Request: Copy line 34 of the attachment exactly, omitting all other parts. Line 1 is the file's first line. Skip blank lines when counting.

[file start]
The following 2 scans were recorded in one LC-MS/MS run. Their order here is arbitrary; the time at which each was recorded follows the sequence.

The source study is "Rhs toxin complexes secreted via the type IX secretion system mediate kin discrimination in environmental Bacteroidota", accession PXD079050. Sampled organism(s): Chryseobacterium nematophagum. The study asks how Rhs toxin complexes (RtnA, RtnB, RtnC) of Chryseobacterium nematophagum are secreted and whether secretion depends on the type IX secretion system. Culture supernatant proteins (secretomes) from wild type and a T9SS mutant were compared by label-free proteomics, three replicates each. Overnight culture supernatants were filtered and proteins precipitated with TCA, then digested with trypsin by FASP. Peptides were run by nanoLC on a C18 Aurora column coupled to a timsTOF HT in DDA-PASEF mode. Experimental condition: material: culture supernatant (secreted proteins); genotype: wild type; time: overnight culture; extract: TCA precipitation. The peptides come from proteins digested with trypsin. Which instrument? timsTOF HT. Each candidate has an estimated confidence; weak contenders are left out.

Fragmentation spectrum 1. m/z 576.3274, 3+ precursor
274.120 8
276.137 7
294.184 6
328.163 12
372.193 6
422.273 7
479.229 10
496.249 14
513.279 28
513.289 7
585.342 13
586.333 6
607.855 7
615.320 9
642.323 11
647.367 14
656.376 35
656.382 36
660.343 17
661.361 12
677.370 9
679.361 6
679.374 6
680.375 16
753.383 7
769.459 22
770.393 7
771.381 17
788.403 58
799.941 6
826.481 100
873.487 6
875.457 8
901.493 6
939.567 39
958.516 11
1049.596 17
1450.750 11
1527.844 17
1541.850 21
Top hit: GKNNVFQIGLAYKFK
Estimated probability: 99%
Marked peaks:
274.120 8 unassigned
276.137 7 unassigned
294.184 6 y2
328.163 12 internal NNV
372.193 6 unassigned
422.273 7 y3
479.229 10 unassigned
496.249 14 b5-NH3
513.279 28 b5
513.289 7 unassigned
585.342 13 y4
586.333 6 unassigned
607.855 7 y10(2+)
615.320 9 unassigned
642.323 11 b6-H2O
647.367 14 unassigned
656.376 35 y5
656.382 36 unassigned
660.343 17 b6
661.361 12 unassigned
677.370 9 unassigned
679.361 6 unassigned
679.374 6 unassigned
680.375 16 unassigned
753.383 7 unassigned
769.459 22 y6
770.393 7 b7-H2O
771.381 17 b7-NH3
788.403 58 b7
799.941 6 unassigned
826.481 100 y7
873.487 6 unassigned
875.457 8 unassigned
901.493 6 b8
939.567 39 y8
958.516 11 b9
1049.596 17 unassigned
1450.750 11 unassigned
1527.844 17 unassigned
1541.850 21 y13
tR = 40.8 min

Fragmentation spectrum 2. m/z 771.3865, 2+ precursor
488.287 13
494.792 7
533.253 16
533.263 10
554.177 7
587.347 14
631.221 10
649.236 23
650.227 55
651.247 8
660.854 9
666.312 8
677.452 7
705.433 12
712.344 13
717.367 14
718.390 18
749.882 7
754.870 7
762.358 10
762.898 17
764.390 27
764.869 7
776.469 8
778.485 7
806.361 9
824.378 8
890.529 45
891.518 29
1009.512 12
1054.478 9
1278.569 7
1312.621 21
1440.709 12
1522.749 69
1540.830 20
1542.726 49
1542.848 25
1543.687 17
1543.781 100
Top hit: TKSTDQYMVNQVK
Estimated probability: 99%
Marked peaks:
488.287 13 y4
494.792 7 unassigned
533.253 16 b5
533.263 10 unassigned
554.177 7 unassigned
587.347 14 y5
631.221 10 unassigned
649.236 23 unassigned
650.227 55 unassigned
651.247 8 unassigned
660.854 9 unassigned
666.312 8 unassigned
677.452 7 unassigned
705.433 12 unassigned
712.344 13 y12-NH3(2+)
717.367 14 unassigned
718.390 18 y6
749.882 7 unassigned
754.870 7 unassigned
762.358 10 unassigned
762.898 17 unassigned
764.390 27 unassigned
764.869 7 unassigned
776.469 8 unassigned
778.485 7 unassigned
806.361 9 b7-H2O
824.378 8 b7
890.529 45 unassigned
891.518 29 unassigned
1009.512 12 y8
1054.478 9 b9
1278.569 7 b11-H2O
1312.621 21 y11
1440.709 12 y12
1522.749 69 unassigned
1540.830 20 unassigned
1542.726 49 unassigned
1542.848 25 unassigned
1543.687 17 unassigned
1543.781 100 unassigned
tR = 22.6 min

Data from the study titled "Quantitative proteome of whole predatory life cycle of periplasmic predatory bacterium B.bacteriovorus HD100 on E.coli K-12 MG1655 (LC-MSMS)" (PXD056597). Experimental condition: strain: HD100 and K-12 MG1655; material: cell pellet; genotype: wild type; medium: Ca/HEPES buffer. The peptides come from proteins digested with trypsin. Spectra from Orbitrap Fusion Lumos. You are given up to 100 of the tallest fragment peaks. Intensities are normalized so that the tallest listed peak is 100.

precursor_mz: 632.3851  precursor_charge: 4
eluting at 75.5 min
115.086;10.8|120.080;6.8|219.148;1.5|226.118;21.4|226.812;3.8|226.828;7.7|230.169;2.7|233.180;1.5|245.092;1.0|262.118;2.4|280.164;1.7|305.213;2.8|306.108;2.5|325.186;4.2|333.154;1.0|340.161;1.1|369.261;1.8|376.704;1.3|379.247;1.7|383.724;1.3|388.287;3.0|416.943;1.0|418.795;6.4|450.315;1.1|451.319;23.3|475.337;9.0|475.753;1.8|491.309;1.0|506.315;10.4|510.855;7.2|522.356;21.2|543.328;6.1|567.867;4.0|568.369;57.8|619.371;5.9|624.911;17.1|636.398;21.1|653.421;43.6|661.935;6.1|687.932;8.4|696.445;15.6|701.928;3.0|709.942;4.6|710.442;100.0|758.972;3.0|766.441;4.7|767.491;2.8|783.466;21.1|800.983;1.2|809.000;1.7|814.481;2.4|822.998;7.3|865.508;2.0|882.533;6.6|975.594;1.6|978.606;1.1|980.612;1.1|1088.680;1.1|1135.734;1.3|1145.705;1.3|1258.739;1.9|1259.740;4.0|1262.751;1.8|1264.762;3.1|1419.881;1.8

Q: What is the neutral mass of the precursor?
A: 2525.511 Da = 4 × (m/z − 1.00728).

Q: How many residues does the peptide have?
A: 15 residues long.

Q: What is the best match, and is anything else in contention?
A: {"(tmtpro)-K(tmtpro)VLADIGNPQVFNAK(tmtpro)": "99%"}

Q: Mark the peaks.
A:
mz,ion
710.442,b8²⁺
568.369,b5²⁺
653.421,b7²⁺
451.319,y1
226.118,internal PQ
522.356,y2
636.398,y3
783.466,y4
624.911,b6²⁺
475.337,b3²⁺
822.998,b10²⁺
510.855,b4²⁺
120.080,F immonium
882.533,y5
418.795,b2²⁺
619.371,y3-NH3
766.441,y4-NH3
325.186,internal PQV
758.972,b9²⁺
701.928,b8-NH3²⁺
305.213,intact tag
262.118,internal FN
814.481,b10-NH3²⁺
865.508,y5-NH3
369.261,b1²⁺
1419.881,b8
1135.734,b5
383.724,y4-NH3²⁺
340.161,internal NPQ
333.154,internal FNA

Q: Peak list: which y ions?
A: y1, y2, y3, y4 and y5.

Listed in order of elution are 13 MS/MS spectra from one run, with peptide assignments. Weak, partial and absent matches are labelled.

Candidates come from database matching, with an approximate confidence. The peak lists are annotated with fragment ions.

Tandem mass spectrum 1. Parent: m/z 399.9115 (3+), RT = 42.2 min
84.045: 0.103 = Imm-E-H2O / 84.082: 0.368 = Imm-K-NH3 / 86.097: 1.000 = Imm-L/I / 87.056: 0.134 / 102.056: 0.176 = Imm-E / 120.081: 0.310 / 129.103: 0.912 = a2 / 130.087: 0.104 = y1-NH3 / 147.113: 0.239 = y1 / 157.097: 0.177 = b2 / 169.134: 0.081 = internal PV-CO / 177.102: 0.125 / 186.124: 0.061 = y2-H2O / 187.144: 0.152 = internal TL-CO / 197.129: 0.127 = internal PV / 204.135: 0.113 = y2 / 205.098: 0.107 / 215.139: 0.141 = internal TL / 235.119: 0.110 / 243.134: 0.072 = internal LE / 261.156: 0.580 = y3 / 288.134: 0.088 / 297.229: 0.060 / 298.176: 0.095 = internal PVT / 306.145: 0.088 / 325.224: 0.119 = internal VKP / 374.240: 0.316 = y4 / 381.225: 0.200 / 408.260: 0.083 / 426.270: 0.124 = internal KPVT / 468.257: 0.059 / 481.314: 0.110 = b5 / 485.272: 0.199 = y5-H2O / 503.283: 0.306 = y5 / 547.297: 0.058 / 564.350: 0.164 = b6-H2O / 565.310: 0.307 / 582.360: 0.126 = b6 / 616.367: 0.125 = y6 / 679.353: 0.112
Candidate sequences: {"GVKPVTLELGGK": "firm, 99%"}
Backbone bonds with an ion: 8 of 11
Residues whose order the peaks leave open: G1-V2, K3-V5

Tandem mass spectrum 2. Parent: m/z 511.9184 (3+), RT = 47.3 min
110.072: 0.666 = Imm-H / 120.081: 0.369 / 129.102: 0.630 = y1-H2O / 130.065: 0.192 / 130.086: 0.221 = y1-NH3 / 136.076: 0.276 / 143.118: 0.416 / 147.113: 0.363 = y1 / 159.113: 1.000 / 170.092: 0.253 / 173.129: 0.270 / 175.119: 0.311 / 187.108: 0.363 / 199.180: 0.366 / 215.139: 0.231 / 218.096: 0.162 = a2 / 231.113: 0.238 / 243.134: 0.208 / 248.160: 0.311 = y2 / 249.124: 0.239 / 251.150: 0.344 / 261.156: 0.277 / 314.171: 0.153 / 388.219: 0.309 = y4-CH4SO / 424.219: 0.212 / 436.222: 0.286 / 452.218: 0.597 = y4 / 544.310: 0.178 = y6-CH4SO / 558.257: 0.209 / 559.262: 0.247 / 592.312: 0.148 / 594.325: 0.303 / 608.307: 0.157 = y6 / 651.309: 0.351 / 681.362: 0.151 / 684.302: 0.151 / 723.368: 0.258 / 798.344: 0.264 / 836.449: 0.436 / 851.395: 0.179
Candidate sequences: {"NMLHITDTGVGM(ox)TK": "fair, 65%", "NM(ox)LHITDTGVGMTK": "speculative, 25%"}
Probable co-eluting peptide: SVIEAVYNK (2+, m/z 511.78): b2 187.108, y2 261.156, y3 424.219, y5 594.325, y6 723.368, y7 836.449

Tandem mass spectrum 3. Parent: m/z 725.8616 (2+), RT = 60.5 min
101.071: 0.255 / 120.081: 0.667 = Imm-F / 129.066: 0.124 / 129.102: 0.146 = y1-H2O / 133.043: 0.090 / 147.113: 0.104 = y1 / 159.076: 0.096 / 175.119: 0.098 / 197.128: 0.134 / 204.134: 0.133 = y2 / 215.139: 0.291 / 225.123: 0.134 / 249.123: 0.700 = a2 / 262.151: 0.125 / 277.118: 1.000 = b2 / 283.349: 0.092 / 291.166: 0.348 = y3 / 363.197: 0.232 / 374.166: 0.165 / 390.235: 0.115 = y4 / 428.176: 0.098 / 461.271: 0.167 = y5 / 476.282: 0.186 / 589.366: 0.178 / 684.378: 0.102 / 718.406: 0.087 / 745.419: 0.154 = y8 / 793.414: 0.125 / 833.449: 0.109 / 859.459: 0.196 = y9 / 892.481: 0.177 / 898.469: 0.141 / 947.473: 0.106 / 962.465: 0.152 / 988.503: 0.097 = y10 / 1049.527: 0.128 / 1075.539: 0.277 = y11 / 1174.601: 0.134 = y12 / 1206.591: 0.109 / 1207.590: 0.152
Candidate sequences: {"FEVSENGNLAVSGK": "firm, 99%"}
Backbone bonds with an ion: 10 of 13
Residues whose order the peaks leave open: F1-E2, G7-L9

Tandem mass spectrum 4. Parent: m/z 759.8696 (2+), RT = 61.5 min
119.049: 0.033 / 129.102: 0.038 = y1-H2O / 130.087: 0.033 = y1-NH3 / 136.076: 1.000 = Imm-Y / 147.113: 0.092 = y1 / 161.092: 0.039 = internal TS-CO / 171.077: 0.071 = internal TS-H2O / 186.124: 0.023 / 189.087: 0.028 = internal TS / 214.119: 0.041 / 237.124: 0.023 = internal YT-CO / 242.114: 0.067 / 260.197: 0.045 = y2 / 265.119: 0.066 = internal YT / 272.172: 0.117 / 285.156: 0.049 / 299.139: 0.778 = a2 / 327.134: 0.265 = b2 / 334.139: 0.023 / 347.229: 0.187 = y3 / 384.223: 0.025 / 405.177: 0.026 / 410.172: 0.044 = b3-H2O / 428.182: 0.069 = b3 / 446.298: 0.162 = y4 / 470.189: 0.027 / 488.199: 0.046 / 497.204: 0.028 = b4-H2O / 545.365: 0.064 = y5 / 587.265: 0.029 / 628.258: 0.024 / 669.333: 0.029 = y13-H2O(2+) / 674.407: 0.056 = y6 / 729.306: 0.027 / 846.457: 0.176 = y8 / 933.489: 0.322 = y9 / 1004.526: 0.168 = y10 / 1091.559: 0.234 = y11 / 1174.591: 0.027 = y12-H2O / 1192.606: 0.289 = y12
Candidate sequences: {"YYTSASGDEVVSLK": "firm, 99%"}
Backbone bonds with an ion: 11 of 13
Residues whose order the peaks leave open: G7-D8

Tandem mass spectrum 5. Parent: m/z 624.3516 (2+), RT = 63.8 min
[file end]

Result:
826.481 100